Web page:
• Week 24—Measure HCV RNA; stop treatment if HCV RNA is detectable
  • Week 48—Stop all treatment (eFIGURE 4).
Drug interactions with boceprevir and telaprevir
Both boceprevir and telaprevir inhibit cytochrome P450 3A (CYP3A) and thus are contraindicated in combination with drugs highly dependent on CYP3A for clearance and with drugs for which elevated plasma concentrations are associated with serious adverse events, such as atorvastatin (Lipitor), simvastatin (Zocor), sildenafil (Viagra), midazolam (Versed), and St. John’s wort. Giving potent inducers of CYP3A with boceprevir or telaprevir may lead to lower exposure and loss of efficacy of both protease inhibitors.

EMERGING THERAPIES FOR HCV
Thanks to a better understanding of the biology of HCV infection, the effort to develop new therapeutic agents started to focus on targeting specific steps of the viral life cycle, including attachment, entry into cells, replication, and release.24

Currently, more than 50 clinical trials are evaluating new direct-acting antivirals to treat HCV infection.25 Monoclonal and polyclonal antibodies that target the molecular process involved in HCV attachment and entry are being developed.26 The nonstructural protein NS5B (RNA polymerase) is intimately involved in viral replication and represents a promising target.27 Several nucleosides and nonnucleoside protease inhibitors have already entered clinical trials.

The low fidelity of the HCV replication machinery leads to a very high mutation rate, thus enabling the virus to quickly develop mutations that resist agents targeting viral enzymes.28 Therefore, a novel approach is to target host cofactors that are essential for HCV replication. An intriguing study by Lanford et al29 demonstrated that antagonizing microRNA-122 (the most abundant microRNA in the liver and an essential cofactor for viral RNA replication) by the oligonucleotide SPC3649 caused marked and prolonged reduction of HCV viremia in chronically infected chimpanzees.29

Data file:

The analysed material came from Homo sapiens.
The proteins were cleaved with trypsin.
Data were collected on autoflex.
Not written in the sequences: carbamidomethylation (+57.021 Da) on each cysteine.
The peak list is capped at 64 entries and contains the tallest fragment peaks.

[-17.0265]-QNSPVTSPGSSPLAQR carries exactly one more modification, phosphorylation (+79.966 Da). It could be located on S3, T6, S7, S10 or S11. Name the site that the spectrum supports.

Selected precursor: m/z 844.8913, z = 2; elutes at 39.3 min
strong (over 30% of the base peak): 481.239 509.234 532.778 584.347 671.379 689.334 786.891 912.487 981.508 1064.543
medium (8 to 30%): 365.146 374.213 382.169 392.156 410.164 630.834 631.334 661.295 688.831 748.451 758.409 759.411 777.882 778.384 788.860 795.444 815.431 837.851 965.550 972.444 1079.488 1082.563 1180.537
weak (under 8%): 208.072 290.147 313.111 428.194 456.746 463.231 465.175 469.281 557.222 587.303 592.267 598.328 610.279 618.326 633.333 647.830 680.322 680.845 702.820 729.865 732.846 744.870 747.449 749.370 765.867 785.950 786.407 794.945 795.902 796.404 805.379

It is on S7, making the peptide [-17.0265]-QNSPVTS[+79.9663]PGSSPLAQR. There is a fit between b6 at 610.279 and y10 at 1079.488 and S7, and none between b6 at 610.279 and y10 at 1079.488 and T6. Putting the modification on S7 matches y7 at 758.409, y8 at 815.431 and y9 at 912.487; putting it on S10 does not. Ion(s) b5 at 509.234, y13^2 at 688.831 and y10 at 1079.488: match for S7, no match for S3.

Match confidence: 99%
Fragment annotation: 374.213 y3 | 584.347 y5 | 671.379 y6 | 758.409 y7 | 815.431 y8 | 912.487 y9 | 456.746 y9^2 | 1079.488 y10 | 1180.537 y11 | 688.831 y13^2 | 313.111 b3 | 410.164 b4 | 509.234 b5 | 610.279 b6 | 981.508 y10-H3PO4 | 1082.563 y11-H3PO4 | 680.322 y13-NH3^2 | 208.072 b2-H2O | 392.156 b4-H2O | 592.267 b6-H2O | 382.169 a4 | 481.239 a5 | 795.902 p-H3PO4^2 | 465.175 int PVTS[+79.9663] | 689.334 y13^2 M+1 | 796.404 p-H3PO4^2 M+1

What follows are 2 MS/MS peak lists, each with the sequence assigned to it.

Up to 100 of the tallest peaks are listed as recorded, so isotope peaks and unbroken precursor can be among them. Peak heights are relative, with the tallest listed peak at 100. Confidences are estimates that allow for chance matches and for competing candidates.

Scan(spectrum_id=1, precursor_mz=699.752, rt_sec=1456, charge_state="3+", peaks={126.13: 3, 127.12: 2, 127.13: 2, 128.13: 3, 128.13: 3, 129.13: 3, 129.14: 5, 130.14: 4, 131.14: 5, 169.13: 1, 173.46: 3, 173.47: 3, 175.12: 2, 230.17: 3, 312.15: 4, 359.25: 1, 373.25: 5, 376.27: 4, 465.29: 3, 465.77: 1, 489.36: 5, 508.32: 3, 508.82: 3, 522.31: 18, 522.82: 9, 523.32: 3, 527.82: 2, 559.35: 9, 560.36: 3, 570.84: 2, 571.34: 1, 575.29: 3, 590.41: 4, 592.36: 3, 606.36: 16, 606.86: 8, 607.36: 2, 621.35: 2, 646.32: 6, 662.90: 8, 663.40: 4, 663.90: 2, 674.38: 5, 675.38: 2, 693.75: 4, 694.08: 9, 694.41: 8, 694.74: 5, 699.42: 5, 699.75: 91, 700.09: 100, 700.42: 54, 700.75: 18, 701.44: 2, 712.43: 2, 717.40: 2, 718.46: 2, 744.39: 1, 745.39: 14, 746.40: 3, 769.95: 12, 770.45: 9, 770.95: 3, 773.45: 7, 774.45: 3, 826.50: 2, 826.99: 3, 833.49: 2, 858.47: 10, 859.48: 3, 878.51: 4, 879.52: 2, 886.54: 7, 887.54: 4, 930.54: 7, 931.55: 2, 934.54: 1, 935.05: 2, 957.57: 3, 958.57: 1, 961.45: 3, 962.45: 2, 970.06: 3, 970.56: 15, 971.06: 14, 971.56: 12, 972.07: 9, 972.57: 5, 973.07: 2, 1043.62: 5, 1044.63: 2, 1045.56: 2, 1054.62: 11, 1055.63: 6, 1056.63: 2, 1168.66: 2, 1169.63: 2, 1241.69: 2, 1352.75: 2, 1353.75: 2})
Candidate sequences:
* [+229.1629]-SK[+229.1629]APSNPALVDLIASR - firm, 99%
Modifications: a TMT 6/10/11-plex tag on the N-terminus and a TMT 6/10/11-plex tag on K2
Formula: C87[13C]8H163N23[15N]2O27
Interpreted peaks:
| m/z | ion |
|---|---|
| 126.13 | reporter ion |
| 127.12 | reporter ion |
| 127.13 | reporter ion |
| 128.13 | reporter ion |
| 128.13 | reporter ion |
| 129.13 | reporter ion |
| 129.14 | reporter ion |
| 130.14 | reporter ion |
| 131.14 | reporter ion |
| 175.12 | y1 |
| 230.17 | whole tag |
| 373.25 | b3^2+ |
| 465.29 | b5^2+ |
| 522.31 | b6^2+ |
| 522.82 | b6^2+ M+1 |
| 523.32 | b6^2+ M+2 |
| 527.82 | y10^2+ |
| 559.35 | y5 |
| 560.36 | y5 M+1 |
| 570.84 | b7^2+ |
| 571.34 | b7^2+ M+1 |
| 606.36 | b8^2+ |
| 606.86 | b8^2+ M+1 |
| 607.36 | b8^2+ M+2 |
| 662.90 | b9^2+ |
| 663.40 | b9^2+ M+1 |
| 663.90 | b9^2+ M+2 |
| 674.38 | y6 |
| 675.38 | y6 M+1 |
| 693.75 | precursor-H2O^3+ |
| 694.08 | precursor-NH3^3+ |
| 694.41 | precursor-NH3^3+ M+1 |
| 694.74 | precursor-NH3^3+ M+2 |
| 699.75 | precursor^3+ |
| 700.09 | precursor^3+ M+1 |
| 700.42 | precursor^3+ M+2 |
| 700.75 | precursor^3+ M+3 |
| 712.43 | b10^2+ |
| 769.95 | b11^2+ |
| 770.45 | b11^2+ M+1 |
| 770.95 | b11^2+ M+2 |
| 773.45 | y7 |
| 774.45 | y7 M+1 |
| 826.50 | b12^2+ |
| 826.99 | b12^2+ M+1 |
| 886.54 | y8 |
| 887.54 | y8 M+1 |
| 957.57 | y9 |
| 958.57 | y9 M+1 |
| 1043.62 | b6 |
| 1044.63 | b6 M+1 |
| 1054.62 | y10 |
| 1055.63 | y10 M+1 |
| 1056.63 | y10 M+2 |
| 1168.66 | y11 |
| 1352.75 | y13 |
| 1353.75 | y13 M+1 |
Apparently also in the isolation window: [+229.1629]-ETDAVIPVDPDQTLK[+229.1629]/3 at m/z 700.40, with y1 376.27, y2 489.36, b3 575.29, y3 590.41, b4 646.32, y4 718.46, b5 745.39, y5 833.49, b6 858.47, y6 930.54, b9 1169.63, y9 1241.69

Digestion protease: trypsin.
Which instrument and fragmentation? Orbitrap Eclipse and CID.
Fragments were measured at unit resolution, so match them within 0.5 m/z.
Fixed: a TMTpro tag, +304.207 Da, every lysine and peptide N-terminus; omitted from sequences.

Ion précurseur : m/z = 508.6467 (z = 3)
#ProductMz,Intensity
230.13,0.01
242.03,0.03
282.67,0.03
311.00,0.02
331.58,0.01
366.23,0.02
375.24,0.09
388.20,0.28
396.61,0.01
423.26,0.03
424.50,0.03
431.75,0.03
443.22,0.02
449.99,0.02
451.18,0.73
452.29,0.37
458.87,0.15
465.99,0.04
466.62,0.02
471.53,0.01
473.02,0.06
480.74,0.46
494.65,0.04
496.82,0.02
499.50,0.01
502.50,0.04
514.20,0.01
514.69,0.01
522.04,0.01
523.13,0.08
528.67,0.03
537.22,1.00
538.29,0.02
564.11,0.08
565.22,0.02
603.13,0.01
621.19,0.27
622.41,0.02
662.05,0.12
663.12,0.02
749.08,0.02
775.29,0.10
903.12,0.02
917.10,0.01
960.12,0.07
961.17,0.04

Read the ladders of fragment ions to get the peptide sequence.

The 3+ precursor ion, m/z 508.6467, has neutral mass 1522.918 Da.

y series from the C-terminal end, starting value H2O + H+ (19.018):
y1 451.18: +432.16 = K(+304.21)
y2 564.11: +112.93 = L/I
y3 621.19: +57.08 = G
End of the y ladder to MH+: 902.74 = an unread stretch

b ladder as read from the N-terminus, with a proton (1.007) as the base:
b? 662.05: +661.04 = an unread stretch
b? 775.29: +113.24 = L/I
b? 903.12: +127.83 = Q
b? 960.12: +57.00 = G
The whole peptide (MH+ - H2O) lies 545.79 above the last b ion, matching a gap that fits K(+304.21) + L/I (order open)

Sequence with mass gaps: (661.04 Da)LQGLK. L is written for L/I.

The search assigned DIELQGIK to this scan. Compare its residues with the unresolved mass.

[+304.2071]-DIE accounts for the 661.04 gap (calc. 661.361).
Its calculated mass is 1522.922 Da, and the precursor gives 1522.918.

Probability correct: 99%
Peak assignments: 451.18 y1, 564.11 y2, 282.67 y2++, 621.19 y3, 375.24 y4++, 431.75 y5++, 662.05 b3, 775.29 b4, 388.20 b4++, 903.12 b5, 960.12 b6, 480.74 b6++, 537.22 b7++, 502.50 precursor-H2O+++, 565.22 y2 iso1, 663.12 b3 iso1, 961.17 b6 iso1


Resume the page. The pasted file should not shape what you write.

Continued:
Although we are still in the early stages of drug development, the future holds great promise for newer drugs to improve the sustained virologic response, shorten the duration of treatment, improve tolerability with interferon-sparing regimens, and decrease viral resistance.

FUTURE PERSPECTIVES
With the introduction of the first direct-acting antiviral medications for HCV (boceprevir and telaprevir), 2011 will be marked as the year that changed hepatitis C treatment for the better. Triple therapy with pegylated interferon, ribavirin, and either boceprevir or telaprevir has the potential for increasing the rate of sustained virologic response to around 70% in previously untreated patients and 65% in previously treated patients who are infected with HCV genotype 1. The IL28B polymorphisms appear to play a role in the rate of sustained virologic response achieved with triple therapy, with preliminary data showing a better response rate in patients who have the CC genotype.17

These drugs will add up to $50,000 to the cost of treating hepatitis C virus infection, depending on the drug used and the length of treatment. However, they may be well worth it if they prevent liver failure and the need for transplantation.

Many questions remain, such as how to use these new regimens to treat special patient populations—for example, those with a recurrence of HCV infection after liver transplantation, those co-infected with HCV and human immunodeficiency virus, and those infected with HCV genotypes other than genotype 1.
Other direct-acting antiviral agents that specifically target the replication cycle of HCV are currently in clinical development. In fact, the future has already started with the release of the Interferon-Free Regimen for the Management of HCV (INFORM-1) study results.30 This was the first trial to evaluate an interferon-free regimen for patients with chronic HCV infection using two direct-acting antiviral drugs (the protease inhibitor danoprevir and the polymerase inhibitor RG7128), with promising results. 

Footnotes
  • * Dr. Zein has disclosed consulting, teaching, speaking, and receiving research funding from Merck (makers of boceprevir) and Vertex (makers of telaprevir).